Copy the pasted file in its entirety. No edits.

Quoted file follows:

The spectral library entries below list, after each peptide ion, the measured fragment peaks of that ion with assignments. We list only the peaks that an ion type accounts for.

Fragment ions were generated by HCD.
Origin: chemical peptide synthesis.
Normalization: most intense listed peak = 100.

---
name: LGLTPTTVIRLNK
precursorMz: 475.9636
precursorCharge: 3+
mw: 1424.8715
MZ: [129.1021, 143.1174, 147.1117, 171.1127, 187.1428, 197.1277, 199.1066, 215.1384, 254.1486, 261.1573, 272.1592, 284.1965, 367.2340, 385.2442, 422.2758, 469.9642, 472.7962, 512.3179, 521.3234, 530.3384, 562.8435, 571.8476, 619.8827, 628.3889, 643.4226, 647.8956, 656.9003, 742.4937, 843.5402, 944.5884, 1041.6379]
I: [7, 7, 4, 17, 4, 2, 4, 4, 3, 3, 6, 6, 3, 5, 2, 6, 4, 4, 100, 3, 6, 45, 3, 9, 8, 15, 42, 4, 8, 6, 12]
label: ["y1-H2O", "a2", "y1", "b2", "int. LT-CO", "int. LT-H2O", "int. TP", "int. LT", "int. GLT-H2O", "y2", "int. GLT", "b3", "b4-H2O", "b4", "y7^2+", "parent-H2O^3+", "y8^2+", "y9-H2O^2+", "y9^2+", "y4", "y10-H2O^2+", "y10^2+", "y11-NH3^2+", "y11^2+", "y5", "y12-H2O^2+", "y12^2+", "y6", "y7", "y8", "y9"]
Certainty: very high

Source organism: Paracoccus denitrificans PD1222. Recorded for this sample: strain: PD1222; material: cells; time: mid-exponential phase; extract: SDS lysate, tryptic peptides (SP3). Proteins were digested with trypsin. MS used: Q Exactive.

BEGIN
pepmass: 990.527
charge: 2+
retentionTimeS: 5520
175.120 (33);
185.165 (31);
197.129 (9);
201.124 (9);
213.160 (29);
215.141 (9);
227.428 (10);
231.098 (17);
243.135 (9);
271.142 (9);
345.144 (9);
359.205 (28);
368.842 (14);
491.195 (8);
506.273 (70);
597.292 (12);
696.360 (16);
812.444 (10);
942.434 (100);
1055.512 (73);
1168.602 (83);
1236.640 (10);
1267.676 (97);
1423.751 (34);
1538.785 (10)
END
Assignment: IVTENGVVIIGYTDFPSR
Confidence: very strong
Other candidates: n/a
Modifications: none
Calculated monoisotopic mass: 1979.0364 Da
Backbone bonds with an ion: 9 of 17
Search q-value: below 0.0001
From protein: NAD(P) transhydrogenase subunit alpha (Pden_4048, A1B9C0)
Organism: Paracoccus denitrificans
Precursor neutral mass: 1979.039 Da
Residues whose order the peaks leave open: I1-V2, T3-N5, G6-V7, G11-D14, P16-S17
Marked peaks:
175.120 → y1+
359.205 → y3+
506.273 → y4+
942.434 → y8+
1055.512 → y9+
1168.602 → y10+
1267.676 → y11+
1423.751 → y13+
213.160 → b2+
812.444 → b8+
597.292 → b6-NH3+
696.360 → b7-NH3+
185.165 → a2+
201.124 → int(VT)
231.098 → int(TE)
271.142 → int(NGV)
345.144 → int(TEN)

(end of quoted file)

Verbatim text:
The spectral library entries below list, after each peptide ion, the measured fragment peaks of that ion with assignments. We list only the peaks that an ion type accounts for.

Fragment ions were generated by HCD.
Origin: chemical peptide synthesis.
Normalization: most intense listed peak = 100.

---
name: LGLTPTTVIRLNK
precursorMz: 475.9636
precursorCharge: 3+
mw: 1424.8715
MZ: [129.1021, 143.1174, 147.1117, 171.1127, 187.1428, 197.1277, 199.1066, 215.1384, 254.1486, 261.1573, 272.1592, 284.1965, 367.2340, 385.2442, 422.2758, 469.9642, 472.7962, 512.3179, 521.3234, 530.3384, 562.8435, 571.8476, 619.8827, 628.3889, 643.4226, 647.8956, 656.9003, 742.4937, 843.5402, 944.5884, 1041.6379]
I: [7, 7, 4, 17, 4, 2, 4, 4, 3, 3, 6, 6, 3, 5, 2, 6, 4, 4, 100, 3, 6, 45, 3, 9, 8, 15, 42, 4, 8, 6, 12]
label: ["y1-H2O", "a2", "y1", "b2", "int. LT-CO", "int. LT-H2O", "int. TP", "int. LT", "int. GLT-H2O", "y2", "int. GLT", "b3", "b4-H2O", "b4", "y7^2+", "parent-H2O^3+", "y8^2+", "y9-H2O^2+", "y9^2+", "y4", "y10-H2O^2+", "y10^2+", "y11-NH3^2+", "y11^2+", "y5", "y12-H2O^2+", "y12^2+", "y6", "y7", "y8", "y9"]
Certainty: very high

Source organism: Paracoccus denitrificans PD1222. Recorded for this sample: strain: PD1222; material: cells; time: mid-exponential phase; extract: SDS lysate, tryptic peptides (SP3). Proteins were digested with trypsin. MS used: Q Exactive.

BEGIN
pepmass: 990.527
charge: 2+
retentionTimeS: 5520
175.120 (33);
185.165 (31);
197.129 (9);
201.124 (9);
213.160 (29);
215.141 (9);
227.428 (10);
231.098 (17);
243.135 (9);
271.142 (9);
345.144 (9);
359.205 (28);
368.842 (14);
491.195 (8);
506.273 (70);
597.292 (12);
696.360 (16);
812.444 (10);
942.434 (100);
1055.512 (73);
1168.602 (83);
1236.640 (10);
1267.676 (97);
1423.751 (34);
1538.785 (10)
END
Assignment: IVTENGVVIIGYTDFPSR
Confidence: very strong
Other candidates: n/a
Modifications: none
Calculated monoisotopic mass: 1979.0364 Da
Backbone bonds with an ion: 9 of 17
Search q-value: below 0.0001
From protein: NAD(P) transhydrogenase subunit alpha (Pden_4048, A1B9C0)
Organism: Paracoccus denitrificans
Precursor neutral mass: 1979.039 Da
Residues whose order the peaks leave open: I1-V2, T3-N5, G6-V7, G11-D14, P16-S17
Marked peaks:
175.120 → y1+
359.205 → y3+
506.273 → y4+
942.434 → y8+
1055.512 → y9+
1168.602 → y10+
1267.676 → y11+
1423.751 → y13+
213.160 → b2+
812.444 → b8+
597.292 → b6-NH3+
696.360 → b7-NH3+
185.165 → a2+
201.124 → int(VT)
231.098 → int(TE)
271.142 → int(NGV)
345.144 → int(TEN)